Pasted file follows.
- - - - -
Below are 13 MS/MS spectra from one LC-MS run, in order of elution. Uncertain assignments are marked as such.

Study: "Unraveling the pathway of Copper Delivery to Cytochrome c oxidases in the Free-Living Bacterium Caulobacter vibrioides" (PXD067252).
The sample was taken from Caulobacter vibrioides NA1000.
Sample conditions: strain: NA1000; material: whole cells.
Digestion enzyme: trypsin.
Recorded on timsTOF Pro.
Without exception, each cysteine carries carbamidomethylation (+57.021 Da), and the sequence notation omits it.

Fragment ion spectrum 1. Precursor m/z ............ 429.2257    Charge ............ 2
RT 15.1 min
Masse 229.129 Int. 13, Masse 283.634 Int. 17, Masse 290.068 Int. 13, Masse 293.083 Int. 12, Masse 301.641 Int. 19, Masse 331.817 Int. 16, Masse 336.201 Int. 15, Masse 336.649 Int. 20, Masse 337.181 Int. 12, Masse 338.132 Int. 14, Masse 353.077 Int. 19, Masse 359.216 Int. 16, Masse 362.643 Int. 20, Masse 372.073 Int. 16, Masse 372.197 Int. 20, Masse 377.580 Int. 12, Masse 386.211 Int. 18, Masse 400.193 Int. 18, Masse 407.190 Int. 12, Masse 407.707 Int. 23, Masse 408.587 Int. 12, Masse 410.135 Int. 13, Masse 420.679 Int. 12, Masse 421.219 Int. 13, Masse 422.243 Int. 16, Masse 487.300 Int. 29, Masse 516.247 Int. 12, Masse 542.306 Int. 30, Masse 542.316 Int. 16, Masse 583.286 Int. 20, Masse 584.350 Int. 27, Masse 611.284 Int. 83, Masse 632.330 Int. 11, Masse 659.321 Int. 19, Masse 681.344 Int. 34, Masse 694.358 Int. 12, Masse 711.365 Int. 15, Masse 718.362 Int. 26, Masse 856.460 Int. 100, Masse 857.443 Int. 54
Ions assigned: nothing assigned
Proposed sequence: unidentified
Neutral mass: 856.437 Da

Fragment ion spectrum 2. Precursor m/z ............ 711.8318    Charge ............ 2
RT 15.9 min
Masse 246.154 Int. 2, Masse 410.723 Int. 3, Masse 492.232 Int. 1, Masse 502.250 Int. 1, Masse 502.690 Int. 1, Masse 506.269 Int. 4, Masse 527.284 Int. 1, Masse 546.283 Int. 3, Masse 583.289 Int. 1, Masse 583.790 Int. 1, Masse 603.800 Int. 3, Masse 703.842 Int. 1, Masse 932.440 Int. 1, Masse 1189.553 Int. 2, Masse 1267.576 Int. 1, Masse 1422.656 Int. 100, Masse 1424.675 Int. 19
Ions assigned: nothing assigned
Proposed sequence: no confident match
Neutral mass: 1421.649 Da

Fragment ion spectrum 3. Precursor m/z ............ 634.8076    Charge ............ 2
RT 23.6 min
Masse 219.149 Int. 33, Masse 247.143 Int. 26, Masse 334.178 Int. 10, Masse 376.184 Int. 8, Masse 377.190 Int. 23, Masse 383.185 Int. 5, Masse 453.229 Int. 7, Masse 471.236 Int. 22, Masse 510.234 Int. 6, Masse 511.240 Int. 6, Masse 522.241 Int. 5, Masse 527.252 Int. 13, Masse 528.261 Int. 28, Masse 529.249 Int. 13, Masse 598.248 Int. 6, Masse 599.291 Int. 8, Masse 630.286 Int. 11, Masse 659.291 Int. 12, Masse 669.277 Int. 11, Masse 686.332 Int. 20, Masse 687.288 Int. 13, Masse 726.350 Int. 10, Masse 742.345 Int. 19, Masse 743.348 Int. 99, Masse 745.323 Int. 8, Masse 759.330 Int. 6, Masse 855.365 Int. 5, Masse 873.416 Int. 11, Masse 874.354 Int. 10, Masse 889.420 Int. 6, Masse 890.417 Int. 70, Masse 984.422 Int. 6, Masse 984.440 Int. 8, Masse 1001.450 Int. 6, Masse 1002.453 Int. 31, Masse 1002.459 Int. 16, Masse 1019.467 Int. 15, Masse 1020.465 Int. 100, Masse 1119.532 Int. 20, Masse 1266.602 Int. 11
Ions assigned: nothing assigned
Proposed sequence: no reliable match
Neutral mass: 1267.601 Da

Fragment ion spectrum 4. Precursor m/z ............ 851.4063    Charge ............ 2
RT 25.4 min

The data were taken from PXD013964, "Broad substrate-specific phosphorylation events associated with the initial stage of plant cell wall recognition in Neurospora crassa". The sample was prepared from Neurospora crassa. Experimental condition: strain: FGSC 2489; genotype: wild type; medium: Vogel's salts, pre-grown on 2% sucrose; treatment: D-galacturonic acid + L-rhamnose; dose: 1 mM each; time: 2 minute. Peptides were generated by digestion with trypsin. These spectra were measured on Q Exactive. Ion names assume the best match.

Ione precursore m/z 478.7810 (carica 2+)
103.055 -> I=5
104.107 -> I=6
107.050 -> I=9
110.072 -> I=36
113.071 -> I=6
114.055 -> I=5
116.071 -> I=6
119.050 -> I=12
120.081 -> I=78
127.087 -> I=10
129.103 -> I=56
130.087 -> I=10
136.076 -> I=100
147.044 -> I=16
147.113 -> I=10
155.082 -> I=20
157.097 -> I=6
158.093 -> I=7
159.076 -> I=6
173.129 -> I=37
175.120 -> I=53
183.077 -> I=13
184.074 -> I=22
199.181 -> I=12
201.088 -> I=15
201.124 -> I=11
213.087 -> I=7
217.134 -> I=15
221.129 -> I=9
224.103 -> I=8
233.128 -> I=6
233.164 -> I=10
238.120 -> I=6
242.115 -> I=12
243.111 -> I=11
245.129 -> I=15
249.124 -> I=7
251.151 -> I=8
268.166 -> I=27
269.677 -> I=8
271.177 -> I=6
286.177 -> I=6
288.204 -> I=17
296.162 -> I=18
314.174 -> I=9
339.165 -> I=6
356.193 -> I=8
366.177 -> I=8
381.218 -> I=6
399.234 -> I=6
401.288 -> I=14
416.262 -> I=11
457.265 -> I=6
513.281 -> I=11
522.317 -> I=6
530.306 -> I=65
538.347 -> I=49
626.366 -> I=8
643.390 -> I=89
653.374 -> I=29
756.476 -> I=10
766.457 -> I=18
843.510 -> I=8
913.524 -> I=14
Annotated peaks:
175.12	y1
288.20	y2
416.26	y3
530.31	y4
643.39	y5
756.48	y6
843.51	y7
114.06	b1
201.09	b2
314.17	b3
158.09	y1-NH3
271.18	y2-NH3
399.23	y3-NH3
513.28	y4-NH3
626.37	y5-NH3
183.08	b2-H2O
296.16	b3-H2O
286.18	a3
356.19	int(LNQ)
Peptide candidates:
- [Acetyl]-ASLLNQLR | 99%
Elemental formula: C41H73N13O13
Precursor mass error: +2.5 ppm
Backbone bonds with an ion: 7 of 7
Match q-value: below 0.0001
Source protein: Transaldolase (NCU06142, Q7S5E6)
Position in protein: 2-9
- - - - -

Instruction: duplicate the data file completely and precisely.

Below are 13 MS/MS spectra from one LC-MS run, in order of elution. Uncertain assignments are marked as such.

Study: "Unraveling the pathway of Copper Delivery to Cytochrome c oxidases in the Free-Living Bacterium Caulobacter vibrioides" (PXD067252).
The sample was taken from Caulobacter vibrioides NA1000.
Sample conditions: strain: NA1000; material: whole cells.
Digestion enzyme: trypsin.
Recorded on timsTOF Pro.
Without exception, each cysteine carries carbamidomethylation (+57.021 Da), and the sequence notation omits it.

Fragment ion spectrum 1. Precursor m/z ............ 429.2257    Charge ............ 2
RT 15.1 min
Masse 229.129 Int. 13, Masse 283.634 Int. 17, Masse 290.068 Int. 13, Masse 293.083 Int. 12, Masse 301.641 Int. 19, Masse 331.817 Int. 16, Masse 336.201 Int. 15, Masse 336.649 Int. 20, Masse 337.181 Int. 12, Masse 338.132 Int. 14, Masse 353.077 Int. 19, Masse 359.216 Int. 16, Masse 362.643 Int. 20, Masse 372.073 Int. 16, Masse 372.197 Int. 20, Masse 377.580 Int. 12, Masse 386.211 Int. 18, Masse 400.193 Int. 18, Masse 407.190 Int. 12, Masse 407.707 Int. 23, Masse 408.587 Int. 12, Masse 410.135 Int. 13, Masse 420.679 Int. 12, Masse 421.219 Int. 13, Masse 422.243 Int. 16, Masse 487.300 Int. 29, Masse 516.247 Int. 12, Masse 542.306 Int. 30, Masse 542.316 Int. 16, Masse 583.286 Int. 20, Masse 584.350 Int. 27, Masse 611.284 Int. 83, Masse 632.330 Int. 11, Masse 659.321 Int. 19, Masse 681.344 Int. 34, Masse 694.358 Int. 12, Masse 711.365 Int. 15, Masse 718.362 Int. 26, Masse 856.460 Int. 100, Masse 857.443 Int. 54
Ions assigned: nothing assigned
Proposed sequence: unidentified
Neutral mass: 856.437 Da

Fragment ion spectrum 2. Precursor m/z ............ 711.8318    Charge ............ 2
RT 15.9 min
Masse 246.154 Int. 2, Masse 410.723 Int. 3, Masse 492.232 Int. 1, Masse 502.250 Int. 1, Masse 502.690 Int. 1, Masse 506.269 Int. 4, Masse 527.284 Int. 1, Masse 546.283 Int. 3, Masse 583.289 Int. 1, Masse 583.790 Int. 1, Masse 603.800 Int. 3, Masse 703.842 Int. 1, Masse 932.440 Int. 1, Masse 1189.553 Int. 2, Masse 1267.576 Int. 1, Masse 1422.656 Int. 100, Masse 1424.675 Int. 19
Ions assigned: nothing assigned
Proposed sequence: no confident match
Neutral mass: 1421.649 Da

Fragment ion spectrum 3. Precursor m/z ............ 634.8076    Charge ............ 2
RT 23.6 min
Masse 219.149 Int. 33, Masse 247.143 Int. 26, Masse 334.178 Int. 10, Masse 376.184 Int. 8, Masse 377.190 Int. 23, Masse 383.185 Int. 5, Masse 453.229 Int. 7, Masse 471.236 Int. 22, Masse 510.234 Int. 6, Masse 511.240 Int. 6, Masse 522.241 Int. 5, Masse 527.252 Int. 13, Masse 528.261 Int. 28, Masse 529.249 Int. 13, Masse 598.248 Int. 6, Masse 599.291 Int. 8, Masse 630.286 Int. 11, Masse 659.291 Int. 12, Masse 669.277 Int. 11, Masse 686.332 Int. 20, Masse 687.288 Int. 13, Masse 726.350 Int. 10, Masse 742.345 Int. 19, Masse 743.348 Int. 99, Masse 745.323 Int. 8, Masse 759.330 Int. 6, Masse 855.365 Int. 5, Masse 873.416 Int. 11, Masse 874.354 Int. 10, Masse 889.420 Int. 6, Masse 890.417 Int. 70, Masse 984.422 Int. 6, Masse 984.440 Int. 8, Masse 1001.450 Int. 6, Masse 1002.453 Int. 31, Masse 1002.459 Int. 16, Masse 1019.467 Int. 15, Masse 1020.465 Int. 100, Masse 1119.532 Int. 20, Masse 1266.602 Int. 11
Ions assigned: nothing assigned
Proposed sequence: no reliable match
Neutral mass: 1267.601 Da

Fragment ion spectrum 4. Precursor m/z ............ 851.4063    Charge ............ 2
RT 25.4 min

The data were taken from PXD013964, "Broad substrate-specific phosphorylation events associated with the initial stage of plant cell wall recognition in Neurospora crassa". The sample was prepared from Neurospora crassa. Experimental condition: strain: FGSC 2489; genotype: wild type; medium: Vogel's salts, pre-grown on 2% sucrose; treatment: D-galacturonic acid + L-rhamnose; dose: 1 mM each; time: 2 minute. Peptides were generated by digestion with trypsin. These spectra were measured on Q Exactive. Ion names assume the best match.

Ione precursore m/z 478.7810 (carica 2+)
103.055 -> I=5
104.107 -> I=6
107.050 -> I=9
110.072 -> I=36
113.071 -> I=6
114.055 -> I=5
116.071 -> I=6
119.050 -> I=12
120.081 -> I=78
127.087 -> I=10
129.103 -> I=56
130.087 -> I=10
136.076 -> I=100
147.044 -> I=16
147.113 -> I=10
155.082 -> I=20
157.097 -> I=6
158.093 -> I=7
159.076 -> I=6
173.129 -> I=37
175.120 -> I=53
183.077 -> I=13
184.074 -> I=22
199.181 -> I=12
201.088 -> I=15
201.124 -> I=11
213.087 -> I=7
217.134 -> I=15
221.129 -> I=9
224.103 -> I=8
233.128 -> I=6
233.164 -> I=10
238.120 -> I=6
242.115 -> I=12
243.111 -> I=11
245.129 -> I=15
249.124 -> I=7
251.151 -> I=8
268.166 -> I=27
269.677 -> I=8
271.177 -> I=6
286.177 -> I=6
288.204 -> I=17
296.162 -> I=18
314.174 -> I=9
339.165 -> I=6
356.193 -> I=8
366.177 -> I=8
381.218 -> I=6
399.234 -> I=6
401.288 -> I=14
416.262 -> I=11
457.265 -> I=6
513.281 -> I=11
522.317 -> I=6
530.306 -> I=65
538.347 -> I=49
626.366 -> I=8
643.390 -> I=89
653.374 -> I=29
756.476 -> I=10
766.457 -> I=18
843.510 -> I=8
913.524 -> I=14
Annotated peaks:
175.12	y1
288.20	y2
416.26	y3
530.31	y4
643.39	y5
756.48	y6
843.51	y7
114.06	b1
201.09	b2
314.17	b3
158.09	y1-NH3
271.18	y2-NH3
399.23	y3-NH3
513.28	y4-NH3
626.37	y5-NH3
183.08	b2-H2O
296.16	b3-H2O
286.18	a3
356.19	int(LNQ)
Peptide candidates:
- [Acetyl]-ASLLNQLR | 99%
Elemental formula: C41H73N13O13
Precursor mass error: +2.5 ppm
Backbone bonds with an ion: 7 of 7
Match q-value: below 0.0001
Source protein: Transaldolase (NCU06142, Q7S5E6)
Position in protein: 2-9